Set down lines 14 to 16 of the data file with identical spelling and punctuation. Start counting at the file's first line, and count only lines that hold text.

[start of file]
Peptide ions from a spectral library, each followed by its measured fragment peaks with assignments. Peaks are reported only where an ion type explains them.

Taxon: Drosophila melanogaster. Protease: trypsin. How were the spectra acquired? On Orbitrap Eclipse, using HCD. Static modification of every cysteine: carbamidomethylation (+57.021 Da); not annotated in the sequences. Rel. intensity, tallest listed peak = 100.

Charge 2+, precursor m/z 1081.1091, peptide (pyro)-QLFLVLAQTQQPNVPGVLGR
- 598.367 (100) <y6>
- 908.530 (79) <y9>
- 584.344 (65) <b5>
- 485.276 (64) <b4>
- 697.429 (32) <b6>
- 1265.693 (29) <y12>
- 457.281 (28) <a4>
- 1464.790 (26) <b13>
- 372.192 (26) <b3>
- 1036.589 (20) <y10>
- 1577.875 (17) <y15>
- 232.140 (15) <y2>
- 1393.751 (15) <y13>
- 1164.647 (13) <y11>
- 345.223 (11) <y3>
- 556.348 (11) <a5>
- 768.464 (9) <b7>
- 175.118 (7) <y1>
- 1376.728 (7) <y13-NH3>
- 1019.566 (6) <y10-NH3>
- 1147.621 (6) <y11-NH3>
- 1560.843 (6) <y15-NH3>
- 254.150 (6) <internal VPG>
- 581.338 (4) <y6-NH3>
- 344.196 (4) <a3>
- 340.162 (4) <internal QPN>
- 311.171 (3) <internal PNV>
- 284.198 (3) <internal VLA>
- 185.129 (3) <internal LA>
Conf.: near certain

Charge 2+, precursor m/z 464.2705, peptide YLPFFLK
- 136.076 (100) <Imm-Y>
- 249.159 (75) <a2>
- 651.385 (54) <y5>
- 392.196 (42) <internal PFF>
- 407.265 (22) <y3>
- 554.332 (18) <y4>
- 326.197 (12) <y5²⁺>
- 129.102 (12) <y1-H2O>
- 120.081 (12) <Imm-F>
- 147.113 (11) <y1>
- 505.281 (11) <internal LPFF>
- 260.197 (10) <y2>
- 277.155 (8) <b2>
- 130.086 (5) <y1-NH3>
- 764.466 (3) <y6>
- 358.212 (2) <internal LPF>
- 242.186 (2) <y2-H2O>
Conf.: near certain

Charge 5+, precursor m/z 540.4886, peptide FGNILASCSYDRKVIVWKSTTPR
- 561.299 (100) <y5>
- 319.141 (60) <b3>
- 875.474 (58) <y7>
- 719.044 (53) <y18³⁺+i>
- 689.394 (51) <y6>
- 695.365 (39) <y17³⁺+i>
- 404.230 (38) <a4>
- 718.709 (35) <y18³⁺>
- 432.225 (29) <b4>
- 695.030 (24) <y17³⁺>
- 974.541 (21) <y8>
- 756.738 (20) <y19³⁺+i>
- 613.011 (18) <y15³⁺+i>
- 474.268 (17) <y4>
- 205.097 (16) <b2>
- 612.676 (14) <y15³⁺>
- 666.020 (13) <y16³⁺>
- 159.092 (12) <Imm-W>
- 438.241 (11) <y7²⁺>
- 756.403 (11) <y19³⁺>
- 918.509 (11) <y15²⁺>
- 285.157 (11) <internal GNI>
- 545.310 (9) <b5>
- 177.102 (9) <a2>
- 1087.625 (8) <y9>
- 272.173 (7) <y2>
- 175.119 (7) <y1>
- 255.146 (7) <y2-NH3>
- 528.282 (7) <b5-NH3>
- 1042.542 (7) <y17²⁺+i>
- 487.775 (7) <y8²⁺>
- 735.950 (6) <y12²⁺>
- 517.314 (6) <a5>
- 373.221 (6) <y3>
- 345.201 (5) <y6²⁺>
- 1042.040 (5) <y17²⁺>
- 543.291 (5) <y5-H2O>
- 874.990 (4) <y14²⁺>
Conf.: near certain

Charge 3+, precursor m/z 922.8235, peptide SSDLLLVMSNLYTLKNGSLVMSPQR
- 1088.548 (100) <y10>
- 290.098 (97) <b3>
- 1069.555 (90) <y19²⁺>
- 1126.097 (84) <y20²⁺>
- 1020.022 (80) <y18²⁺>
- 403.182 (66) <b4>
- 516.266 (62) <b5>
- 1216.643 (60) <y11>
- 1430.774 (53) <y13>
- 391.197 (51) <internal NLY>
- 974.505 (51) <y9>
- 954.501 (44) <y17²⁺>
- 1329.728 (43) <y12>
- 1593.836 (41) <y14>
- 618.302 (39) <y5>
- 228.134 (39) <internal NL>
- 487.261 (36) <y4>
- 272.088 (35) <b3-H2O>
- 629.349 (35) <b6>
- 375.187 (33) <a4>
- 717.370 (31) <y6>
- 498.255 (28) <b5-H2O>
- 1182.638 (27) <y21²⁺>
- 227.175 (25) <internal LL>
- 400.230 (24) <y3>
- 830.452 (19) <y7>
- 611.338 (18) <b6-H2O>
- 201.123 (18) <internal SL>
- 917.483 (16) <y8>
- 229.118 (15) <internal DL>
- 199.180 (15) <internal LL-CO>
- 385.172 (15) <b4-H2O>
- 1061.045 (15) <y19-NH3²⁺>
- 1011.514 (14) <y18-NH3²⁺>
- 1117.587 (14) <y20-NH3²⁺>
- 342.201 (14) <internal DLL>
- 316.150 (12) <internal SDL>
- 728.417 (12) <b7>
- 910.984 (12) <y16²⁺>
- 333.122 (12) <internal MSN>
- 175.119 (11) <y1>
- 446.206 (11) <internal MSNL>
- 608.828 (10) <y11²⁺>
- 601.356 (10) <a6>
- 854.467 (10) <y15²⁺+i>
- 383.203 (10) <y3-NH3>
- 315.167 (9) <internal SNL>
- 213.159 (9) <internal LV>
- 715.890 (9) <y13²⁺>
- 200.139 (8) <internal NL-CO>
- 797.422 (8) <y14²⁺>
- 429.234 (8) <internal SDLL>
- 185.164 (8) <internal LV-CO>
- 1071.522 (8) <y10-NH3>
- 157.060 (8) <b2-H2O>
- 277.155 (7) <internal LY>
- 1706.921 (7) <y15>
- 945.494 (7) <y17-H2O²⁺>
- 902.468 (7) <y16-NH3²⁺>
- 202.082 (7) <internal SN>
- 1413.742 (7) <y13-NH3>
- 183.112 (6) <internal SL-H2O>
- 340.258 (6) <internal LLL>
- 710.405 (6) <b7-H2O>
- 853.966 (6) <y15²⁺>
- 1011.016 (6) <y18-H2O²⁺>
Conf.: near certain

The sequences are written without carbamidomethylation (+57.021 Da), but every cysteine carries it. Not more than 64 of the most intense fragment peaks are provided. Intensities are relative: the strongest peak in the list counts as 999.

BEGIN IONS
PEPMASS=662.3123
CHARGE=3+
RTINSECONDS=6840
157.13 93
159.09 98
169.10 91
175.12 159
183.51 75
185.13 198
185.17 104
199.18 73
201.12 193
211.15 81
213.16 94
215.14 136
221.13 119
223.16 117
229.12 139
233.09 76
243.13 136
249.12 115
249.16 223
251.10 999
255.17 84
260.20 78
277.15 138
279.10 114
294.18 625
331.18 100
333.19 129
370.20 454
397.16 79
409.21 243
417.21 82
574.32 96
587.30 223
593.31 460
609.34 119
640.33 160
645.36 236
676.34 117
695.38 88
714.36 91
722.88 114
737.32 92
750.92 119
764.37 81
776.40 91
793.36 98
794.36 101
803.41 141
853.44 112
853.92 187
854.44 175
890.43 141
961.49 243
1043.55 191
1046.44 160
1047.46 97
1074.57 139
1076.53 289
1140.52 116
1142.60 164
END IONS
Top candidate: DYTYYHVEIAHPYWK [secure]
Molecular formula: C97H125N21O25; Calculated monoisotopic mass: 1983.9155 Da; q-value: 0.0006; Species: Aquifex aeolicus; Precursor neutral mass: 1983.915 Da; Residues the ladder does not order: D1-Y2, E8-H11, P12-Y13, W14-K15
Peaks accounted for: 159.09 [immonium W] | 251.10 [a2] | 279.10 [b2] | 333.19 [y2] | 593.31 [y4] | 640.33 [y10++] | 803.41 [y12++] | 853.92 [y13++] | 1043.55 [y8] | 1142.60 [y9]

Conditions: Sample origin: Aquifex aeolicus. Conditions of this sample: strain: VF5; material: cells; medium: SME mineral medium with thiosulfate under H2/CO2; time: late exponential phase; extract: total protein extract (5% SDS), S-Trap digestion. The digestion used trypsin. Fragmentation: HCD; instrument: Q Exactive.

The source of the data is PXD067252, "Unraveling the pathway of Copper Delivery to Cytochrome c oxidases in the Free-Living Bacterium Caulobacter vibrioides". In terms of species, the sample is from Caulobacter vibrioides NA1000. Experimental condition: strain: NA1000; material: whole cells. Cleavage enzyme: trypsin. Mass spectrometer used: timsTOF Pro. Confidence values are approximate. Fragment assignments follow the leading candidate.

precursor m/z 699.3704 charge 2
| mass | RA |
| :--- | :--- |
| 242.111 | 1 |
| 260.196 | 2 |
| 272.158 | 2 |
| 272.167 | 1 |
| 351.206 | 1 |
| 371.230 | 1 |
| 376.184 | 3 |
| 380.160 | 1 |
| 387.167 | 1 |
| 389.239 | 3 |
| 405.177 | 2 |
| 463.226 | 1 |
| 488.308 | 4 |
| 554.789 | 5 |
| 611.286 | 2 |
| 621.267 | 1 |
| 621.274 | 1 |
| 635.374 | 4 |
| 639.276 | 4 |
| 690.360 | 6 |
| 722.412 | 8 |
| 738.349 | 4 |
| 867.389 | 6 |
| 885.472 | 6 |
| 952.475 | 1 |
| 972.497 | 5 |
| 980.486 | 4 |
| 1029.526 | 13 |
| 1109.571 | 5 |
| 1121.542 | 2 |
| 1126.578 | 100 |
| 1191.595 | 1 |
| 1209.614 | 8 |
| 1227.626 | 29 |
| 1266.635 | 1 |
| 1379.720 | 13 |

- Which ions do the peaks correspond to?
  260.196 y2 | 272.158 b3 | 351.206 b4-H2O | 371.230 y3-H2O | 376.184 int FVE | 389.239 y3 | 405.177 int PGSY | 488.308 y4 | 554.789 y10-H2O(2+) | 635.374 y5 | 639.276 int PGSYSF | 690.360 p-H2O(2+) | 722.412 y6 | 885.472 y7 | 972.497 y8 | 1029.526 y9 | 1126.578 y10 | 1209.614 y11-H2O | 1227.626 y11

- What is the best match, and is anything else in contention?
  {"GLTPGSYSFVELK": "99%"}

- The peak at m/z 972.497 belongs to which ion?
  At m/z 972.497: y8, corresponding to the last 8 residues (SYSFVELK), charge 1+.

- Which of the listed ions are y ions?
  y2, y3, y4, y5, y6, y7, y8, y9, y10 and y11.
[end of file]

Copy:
- 1577.875 (17) <y15>
- 232.140 (15) <y2>
- 1393.751 (15) <y13>